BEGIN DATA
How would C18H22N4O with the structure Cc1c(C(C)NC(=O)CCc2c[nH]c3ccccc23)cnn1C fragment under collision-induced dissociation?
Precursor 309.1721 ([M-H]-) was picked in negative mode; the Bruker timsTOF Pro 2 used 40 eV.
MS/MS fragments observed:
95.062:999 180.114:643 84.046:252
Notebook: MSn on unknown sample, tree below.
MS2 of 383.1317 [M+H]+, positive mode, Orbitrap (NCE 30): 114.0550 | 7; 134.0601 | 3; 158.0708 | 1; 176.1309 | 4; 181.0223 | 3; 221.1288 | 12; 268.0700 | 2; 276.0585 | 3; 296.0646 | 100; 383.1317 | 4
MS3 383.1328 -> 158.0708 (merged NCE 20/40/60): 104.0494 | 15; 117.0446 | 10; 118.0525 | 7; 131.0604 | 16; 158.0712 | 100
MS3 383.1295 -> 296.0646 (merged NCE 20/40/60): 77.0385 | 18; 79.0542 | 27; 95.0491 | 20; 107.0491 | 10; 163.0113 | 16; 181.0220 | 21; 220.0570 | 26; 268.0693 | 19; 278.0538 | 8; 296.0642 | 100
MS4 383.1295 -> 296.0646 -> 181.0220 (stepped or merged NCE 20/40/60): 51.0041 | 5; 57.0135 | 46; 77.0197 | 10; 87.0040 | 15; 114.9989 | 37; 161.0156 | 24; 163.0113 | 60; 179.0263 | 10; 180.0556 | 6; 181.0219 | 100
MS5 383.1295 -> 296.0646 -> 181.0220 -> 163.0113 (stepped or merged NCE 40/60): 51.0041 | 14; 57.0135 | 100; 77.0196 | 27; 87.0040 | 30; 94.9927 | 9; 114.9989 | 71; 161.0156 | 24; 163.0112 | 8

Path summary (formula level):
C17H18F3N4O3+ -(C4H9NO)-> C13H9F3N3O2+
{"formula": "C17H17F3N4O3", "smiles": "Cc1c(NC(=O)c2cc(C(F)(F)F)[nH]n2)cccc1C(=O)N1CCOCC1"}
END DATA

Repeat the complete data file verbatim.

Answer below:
How would C18H22N4O with the structure Cc1c(C(C)NC(=O)CCc2c[nH]c3ccccc23)cnn1C fragment under collision-induced dissociation?
Precursor 309.1721 ([M-H]-) was picked in negative mode; the Bruker timsTOF Pro 2 used 40 eV.
MS/MS fragments observed:
95.062:999 180.114:643 84.046:252
Notebook: MSn on unknown sample, tree below.
MS2 of 383.1317 [M+H]+, positive mode, Orbitrap (NCE 30): 114.0550 | 7; 134.0601 | 3; 158.0708 | 1; 176.1309 | 4; 181.0223 | 3; 221.1288 | 12; 268.0700 | 2; 276.0585 | 3; 296.0646 | 100; 383.1317 | 4
MS3 383.1328 -> 158.0708 (merged NCE 20/40/60): 104.0494 | 15; 117.0446 | 10; 118.0525 | 7; 131.0604 | 16; 158.0712 | 100
MS3 383.1295 -> 296.0646 (merged NCE 20/40/60): 77.0385 | 18; 79.0542 | 27; 95.0491 | 20; 107.0491 | 10; 163.0113 | 16; 181.0220 | 21; 220.0570 | 26; 268.0693 | 19; 278.0538 | 8; 296.0642 | 100
MS4 383.1295 -> 296.0646 -> 181.0220 (stepped or merged NCE 20/40/60): 51.0041 | 5; 57.0135 | 46; 77.0197 | 10; 87.0040 | 15; 114.9989 | 37; 161.0156 | 24; 163.0113 | 60; 179.0263 | 10; 180.0556 | 6; 181.0219 | 100
MS5 383.1295 -> 296.0646 -> 181.0220 -> 163.0113 (stepped or merged NCE 40/60): 51.0041 | 14; 57.0135 | 100; 77.0196 | 27; 87.0040 | 30; 94.9927 | 9; 114.9989 | 71; 161.0156 | 24; 163.0112 | 8

Path summary (formula level):
C17H18F3N4O3+ -(C4H9NO)-> C13H9F3N3O2+
{"formula": "C17H17F3N4O3", "smiles": "Cc1c(NC(=O)c2cc(C(F)(F)F)[nH]n2)cccc1C(=O)N1CCOCC1"}